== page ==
Martin Newell’s Joy of Essex: Rural rides a lot different in these days when car is king

Pea-pickers hard at work in days gone by

Pea-pickers hard at work in days gone by

Welcome to The Joy of Essex 312, which may not mean much to you, but to me means that I’ve been writing these weekly columns for six years.

I’d considered writing a retrospective piece, reflecting upon the changes since autumn of 2007. But it was such a lovely day that I chucked the bike and myself onto the nearest Wivenhoe to Great Bentley train, having decided to wend my way home to Wivenhoe through the back lanes. You can do that kind of thing when you’re a roving writer. “Field research”, I believe they call it, although sometimes, if you’re not very careful, it can blur into poetic reverie. Poetric reverie is great but nowhere near as useful to your readers or to your editor.

Tendring’s rural lanes, which comprised most of my nine-mile meander homewards, haven’t in themselves changed much over the decades in which I’ve known them. In autumn the hedgerows are still blinged-up with hips and haws, the trees wear their leaves like ingots, and those very distinctive galleon clouds which Constable made famous still sail that broad canvas of an Essex sky.

Does anyone else remember, as I do, a series of children’s nature books published by Ladybird – What To Look For In Autumn, for instance? Written by EL Grant Watson and first published over 50 years ago, the slim volumes depict rural Britain and its flora and fauna throughout the seasons.

The illustrator, CF Tunnicliffe RA, however, did not just capture nature in transition; he also unwittingly took a snapshot of the countryside just as the people who still worked there had begun to drift in significant numbers away from it. Many never returned.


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Here, within the pages of these books, are the hop-pickers, the potato-pickers, a shepherd looking up at a louring sky, labourers forking sugar beet into a box and a farmer sorting out his hedges.

You won’t, nowadays, see many people involved in hedging or ditching. They and their knowledge are long gone. The people gathering up the spuds or picking apples today are unlikely to be English. This is nothing to do with any EU edicts but, as almost any farmer will tell you, they just can’t find any locals who’ll do the work. Nor will you see a doughty countrywoman cycling along a lane in her wellies and big coat, delivering a basket of eggs to the local shop. This is a) because there may not be a local shop and b) because these days she’ll usually be driving her own car.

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In my whole hour-long ride, I observed evidence of farm work – the farmland looks tended enough – yet I hardly saw anyone actually engaged in it. Somewhere between the Great Bentley side of Thorrington, going towards Frating, I passed a field where a tractor was cutting grass, possibly for sileage, though it was a bit late. The scent of it across the fields seemed incongruously summery for a late October day.

From Thorrington down Church Lane, I sped past Frating’s former church, which was long ago converted to a house. Now I turned the corner, passing wide fields with woodland at their edges.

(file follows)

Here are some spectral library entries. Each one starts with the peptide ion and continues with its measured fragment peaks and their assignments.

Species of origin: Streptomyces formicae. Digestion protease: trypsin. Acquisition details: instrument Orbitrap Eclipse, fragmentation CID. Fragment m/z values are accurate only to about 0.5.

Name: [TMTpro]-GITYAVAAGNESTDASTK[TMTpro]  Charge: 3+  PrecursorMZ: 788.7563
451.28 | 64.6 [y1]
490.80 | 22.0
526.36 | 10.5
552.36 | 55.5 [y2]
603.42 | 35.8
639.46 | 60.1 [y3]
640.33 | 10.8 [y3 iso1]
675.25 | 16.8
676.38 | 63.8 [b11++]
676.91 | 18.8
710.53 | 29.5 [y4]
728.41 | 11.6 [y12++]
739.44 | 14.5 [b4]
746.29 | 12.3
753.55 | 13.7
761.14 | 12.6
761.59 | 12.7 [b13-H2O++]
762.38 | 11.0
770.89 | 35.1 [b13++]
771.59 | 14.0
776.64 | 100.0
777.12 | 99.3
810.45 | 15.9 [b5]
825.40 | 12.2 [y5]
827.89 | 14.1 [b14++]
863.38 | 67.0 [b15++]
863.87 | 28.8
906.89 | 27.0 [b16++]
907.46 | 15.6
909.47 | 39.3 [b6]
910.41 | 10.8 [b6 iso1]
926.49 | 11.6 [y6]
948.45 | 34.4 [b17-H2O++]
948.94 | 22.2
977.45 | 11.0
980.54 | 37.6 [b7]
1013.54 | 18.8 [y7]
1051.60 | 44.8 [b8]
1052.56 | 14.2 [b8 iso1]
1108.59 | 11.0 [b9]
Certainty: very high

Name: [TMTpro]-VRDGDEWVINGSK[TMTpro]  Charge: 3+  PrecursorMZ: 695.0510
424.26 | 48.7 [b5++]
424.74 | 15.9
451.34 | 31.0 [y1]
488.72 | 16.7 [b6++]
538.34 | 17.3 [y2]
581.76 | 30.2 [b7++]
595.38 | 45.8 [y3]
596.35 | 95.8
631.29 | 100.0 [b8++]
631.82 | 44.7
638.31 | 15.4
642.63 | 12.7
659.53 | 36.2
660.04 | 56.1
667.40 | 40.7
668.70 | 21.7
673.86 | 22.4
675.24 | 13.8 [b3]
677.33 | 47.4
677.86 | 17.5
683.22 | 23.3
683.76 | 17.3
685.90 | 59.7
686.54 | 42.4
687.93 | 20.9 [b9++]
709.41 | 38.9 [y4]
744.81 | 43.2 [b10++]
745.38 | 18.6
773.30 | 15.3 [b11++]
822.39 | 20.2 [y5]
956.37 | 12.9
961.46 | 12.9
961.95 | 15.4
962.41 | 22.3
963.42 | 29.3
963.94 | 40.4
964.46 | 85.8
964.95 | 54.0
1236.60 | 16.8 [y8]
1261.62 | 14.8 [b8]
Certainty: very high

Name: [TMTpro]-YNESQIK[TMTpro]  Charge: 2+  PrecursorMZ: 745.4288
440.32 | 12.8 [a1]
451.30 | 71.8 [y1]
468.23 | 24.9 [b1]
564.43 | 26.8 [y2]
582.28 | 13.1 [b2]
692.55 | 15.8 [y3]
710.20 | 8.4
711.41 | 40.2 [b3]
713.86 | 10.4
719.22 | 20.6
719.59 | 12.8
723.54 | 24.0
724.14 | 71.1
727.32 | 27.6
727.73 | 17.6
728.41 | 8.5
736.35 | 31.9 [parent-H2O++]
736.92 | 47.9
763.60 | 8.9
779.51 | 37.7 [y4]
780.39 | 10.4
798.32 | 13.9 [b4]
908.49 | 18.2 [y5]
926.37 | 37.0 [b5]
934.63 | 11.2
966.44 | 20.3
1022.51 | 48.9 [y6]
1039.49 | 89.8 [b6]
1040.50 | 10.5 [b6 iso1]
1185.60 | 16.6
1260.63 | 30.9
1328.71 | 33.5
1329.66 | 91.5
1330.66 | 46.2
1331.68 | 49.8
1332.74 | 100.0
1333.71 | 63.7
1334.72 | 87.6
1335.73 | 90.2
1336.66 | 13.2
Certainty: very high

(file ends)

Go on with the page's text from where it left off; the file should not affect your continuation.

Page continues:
One of the loveliest lanes in Essex suddenly reached its end and I found myself standing by the side of the A133 Clacton to Colchester road. Forty years ago, as a racing-snake of a youth, I’d have blithely cycled nearly all the way from Great Bentley to Colchester on it. A nippy dual carriageway, even back then, it was never exactly a cakewalk. For any cyclist today, however, it’s very much sportier.

Luckily, although no pedestrians ever seem to use it, there is actually an old pavement on one side of the road, running nearly all the way from Frating to Elmstead Market. Once upon a time, you see, before everyone had a car, incredible as it now seems, people actually used to walk those two country miles between Frating and Elmstead.

The pavement, from long lack of use, is narrow, weed-choked, encroached upon on one side by brambles, and strewn thickly with acorns. But it’s still perfectly traversable by bike.

Technically, it’s probably illegal to use it as a cycleway but it’s much safer than the racetrack A133.

Now I come to the audit. The chief changes of recent decades have been wrought more by universal car ownership than by almost any other factor. I swear I’m not trying to wave the green swastika here, but the situation does seem insane.

At Elmstead Market, as I turned left into School Lane, I came to Marketfield School. Here, nearly every school day, is a parental parking confusion of almost festival proportions. I realise, of course, that the pupils, some of them, will have come from relatively far away, but then I also thought: “A tiny fleet of buses – minibuses, maybe – doing pick-up and drop-off? Would it be so impossible?”

What do I know, though? Only that, in the autumn of 2013, the Essex countryside by daytime seems an almost deserted place. This is apart from its roads, which are filled for much of the time with people in motorised transport, nearly all of them travelling rather too fast. The countryside is also a place where anyone travelling from A to B on foot or by bicycle, not clad in the prescribed walking or cycling attire, may at best be viewed as an eccentric and at worst as a nuisance.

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